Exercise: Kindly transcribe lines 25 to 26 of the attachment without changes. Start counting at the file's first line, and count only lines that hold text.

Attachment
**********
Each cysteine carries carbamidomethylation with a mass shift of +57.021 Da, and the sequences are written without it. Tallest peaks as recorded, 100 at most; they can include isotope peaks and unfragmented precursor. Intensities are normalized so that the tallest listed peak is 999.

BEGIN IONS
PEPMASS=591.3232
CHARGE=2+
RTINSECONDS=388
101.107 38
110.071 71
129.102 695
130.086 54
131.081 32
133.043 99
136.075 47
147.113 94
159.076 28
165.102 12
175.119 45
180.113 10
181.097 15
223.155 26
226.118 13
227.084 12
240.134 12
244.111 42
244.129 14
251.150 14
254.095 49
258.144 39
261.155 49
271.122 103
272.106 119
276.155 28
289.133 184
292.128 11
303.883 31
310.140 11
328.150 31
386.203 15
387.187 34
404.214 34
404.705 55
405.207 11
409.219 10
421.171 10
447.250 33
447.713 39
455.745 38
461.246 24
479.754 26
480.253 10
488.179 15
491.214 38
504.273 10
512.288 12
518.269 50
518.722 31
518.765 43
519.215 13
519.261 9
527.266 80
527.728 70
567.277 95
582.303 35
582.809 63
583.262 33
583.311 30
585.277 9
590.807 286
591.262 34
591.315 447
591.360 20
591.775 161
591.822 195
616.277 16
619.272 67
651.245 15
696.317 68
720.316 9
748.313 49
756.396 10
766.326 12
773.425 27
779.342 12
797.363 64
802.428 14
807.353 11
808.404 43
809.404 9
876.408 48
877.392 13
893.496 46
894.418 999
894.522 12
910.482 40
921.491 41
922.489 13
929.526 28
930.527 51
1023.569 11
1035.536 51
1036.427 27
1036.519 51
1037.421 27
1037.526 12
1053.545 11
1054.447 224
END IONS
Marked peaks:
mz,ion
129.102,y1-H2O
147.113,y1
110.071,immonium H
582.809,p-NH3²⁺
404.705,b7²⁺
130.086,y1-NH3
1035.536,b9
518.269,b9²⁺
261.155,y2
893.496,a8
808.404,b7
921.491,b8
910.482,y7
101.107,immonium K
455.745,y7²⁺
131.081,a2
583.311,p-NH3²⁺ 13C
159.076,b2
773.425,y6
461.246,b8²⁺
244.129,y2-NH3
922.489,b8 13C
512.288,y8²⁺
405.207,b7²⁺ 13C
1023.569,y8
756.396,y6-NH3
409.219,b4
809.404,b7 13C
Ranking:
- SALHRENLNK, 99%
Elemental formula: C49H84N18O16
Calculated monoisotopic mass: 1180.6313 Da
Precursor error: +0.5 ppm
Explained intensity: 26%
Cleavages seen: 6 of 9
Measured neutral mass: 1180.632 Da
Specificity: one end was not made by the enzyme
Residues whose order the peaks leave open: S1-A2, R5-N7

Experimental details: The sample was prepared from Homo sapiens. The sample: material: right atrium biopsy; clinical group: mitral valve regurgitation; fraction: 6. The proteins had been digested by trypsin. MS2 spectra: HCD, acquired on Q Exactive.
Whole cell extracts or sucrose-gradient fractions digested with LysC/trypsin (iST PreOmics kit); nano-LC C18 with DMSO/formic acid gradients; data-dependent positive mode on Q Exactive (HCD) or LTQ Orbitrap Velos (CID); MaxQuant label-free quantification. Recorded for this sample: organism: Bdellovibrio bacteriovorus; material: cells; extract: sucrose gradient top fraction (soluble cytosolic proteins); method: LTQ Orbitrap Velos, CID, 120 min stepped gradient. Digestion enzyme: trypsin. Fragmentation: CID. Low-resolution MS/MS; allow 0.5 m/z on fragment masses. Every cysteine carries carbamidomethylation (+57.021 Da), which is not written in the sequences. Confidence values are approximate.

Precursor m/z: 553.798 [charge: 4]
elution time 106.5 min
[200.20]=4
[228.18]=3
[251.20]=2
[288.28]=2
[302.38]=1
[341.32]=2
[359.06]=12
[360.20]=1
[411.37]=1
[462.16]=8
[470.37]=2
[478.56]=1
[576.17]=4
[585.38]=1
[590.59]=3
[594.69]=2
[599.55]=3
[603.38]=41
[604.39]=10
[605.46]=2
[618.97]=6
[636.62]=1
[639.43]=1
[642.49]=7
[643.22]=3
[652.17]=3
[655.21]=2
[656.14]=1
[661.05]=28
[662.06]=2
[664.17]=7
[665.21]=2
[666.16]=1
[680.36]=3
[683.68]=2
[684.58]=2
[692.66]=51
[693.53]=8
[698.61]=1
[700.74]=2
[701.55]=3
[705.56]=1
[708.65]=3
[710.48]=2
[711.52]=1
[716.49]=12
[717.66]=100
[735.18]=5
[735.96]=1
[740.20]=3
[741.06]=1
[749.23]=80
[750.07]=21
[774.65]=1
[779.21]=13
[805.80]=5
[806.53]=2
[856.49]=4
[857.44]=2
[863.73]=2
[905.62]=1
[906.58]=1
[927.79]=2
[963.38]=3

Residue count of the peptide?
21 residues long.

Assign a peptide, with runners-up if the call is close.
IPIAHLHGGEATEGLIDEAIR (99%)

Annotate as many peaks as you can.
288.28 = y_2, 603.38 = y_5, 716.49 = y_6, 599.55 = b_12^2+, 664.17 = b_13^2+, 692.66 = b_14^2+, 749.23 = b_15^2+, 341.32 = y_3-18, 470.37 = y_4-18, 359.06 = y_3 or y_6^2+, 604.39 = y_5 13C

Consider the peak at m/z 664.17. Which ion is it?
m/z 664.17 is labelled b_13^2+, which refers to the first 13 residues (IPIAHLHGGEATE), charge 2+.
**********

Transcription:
251.150 14
254.095 49